The headlines were bold and startling last week: “Israel makes peace with the United Arab Emirates!” This was really interesting for a number of reasons, including the fact that this is only the third peace deal Israel had successfully made with an Arab nation in recent history. Unfortunately, it wasn’t without a heavy price. As part of the deal Israel agreed to put annexation of Judea and Samaria on hold.
But this is not what I wanted to write about today, because something else has caught my attention in regard to the deal.
Last week while flipping through news headlines and chats, I kept seeing references to a statement Jared Kushner made in connection to the peace deal and the Temple Mount. This piqued my interest enough to comb through hours of press conferences and news interviews in an attempt to find the original quote. I was finally rewarded in finding the following statement from Jared Kushner from a press conference on August 13th:
“One of the biggest excuses extremists used to radicalize the next generation is the Mosque and the Al Aqsa Mosque and saying that it’s being threatened and the fact that Muslims aren’t able to pray there. This deal will allow flights from Dubai and Abu Dabi to Tel Aviv which will allow Muslims real entree to come and visit Israel peacefully and to come and pray at the Mosque with whatever frequency they deem appropriate…This is a great step forward for the country and a great step forward for the world.”
I could hardly believe my ears – complete religious freedom for Muslims on the Temple Mount, making it available for them to be able to pray whenever and wherever they want! (Not that this has been much of a problem for Muslims for the last several hundred years) The irony was so tremendous that I could hardly believe Kushner was able to say it with a straight face.
Meanwhile two other significant groups of very interested people, Jews and Christians, are denied even basic religious rights on the Mount. In effect, the “status quo” that politicians are so fond of referencing would be upheld and strengthened, and this, according to Kushner, would be a great step forward for the country and the entire world!
I want to challenge this idea of the current status quo on the Temple Mount and why it is in fact damaging to the world in general for it to be continued. You see, status quos aren’t unchangeable; they change all the time. In fact, many see the changing of status quos as a positive and progressive idea, especially when it brings more freedom and liberty to the interested parties. Even the Temple Mount’s history itself goes to show this.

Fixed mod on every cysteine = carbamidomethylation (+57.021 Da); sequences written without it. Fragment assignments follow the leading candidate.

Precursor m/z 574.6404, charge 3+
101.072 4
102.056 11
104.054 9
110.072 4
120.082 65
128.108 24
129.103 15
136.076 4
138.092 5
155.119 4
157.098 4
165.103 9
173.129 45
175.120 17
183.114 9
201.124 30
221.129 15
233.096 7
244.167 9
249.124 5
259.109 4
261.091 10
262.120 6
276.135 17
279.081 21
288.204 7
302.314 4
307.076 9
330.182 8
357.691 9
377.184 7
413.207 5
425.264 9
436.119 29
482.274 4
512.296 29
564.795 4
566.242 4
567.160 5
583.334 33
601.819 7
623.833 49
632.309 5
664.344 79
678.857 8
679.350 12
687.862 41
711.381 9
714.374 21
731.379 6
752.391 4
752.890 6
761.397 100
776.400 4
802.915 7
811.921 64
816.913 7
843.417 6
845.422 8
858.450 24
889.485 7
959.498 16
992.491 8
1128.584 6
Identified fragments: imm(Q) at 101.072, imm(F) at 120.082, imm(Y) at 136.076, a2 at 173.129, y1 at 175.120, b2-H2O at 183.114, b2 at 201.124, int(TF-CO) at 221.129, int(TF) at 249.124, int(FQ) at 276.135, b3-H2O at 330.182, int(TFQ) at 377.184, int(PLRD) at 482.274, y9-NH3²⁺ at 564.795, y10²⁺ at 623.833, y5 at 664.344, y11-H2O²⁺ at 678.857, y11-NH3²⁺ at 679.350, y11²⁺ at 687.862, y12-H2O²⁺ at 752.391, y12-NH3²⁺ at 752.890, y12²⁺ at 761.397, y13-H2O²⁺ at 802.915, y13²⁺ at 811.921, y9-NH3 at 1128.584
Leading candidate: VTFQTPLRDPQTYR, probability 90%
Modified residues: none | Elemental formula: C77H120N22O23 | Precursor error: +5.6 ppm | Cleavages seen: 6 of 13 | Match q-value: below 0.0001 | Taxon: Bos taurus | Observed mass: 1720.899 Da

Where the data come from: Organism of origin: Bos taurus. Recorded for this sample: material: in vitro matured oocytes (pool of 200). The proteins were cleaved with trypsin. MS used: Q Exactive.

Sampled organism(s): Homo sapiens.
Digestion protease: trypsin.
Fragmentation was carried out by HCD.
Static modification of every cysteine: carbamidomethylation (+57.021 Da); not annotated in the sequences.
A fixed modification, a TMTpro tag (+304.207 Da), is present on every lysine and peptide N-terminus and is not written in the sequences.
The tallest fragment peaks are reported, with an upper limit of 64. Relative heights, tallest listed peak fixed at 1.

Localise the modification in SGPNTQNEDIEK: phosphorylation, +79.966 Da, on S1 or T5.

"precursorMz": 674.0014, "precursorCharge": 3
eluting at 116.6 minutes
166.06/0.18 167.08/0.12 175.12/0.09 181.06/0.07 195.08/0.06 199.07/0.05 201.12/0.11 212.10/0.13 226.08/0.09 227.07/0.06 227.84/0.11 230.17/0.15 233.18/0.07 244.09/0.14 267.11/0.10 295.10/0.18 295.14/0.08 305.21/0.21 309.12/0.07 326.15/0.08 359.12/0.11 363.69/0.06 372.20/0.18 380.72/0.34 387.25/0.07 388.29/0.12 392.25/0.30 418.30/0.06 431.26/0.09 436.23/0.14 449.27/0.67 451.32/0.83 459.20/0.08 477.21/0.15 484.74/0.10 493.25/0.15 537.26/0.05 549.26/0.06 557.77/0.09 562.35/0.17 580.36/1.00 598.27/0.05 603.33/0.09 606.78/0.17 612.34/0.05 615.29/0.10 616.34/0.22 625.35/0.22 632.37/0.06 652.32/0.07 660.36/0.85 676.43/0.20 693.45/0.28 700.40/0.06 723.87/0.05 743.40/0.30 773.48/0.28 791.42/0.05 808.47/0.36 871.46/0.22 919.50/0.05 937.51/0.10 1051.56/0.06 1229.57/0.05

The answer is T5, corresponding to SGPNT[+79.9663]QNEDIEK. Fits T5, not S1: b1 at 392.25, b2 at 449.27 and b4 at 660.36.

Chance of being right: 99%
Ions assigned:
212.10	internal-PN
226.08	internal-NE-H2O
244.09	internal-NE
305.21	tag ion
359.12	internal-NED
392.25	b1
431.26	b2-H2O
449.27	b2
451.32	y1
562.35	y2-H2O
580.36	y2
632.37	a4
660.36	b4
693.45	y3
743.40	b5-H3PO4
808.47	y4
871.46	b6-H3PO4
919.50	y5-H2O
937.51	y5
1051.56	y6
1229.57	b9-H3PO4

Traditionally, the Temple Mount is considered the very place of the garden of Eden, the place where God physically walked with Adam and Eve. After Adam and Eve sinned by eating the forbidden fruit, were driven from the garden, and separated from the presence of God, a status quo was effectively put in place. Thousands of years later, God brought His chosen people Israel into the land He had promised to them and their forefathers. He directed David to conquer the very location where the Garden of Eden possibly sat, then He chose a specific spot (Mount Moriah) to place His name forever.
“For now I have chosen and sanctified this house, that My name may be there forever; and My eyes and My heart will be there perpetually.” 2 Chronicles 7:16
“Son of man, this is the place of My throne and the place of the soles of My feet, where I will dwell in the midst of the children of Israel forever.” Ezekiel 43:7
The status quo was broken for the Temple Mount, and God created a new and better status quo for it. Not only was it to be the place of God’s throne and House here on earth, but God had a vision to see it become a place of prayer for all nations.
“For my house shall be called a house of prayer for all nations.”Isaiah 56:7
This is something Jesus our Messiah reiterated in Mark 11:16-17:
And He would not allow anyone to carry wares through the temple. Then He taught, saying to them, ‘Is it not written, “My house shall be called a house of prayer for all nations”?’
I want to submit the proposition that this, the house of prayer for all nations, is the status quo God desires for the Temple Mount, similar to the status quo in effect through the garden of Eden. If this is the case then anything put in opposition to God’s status quo – exile, destruction, and laws that prevent non-Muslims from praying there, would in fact be the very opposite of a step forward for Israel, Muslim countries, and the world.
Let’s call on our leadership and encourage them to stand up for God’s status quo on the Temple Mount. The time for freedom of worship on the Temple Mount has come; it is now.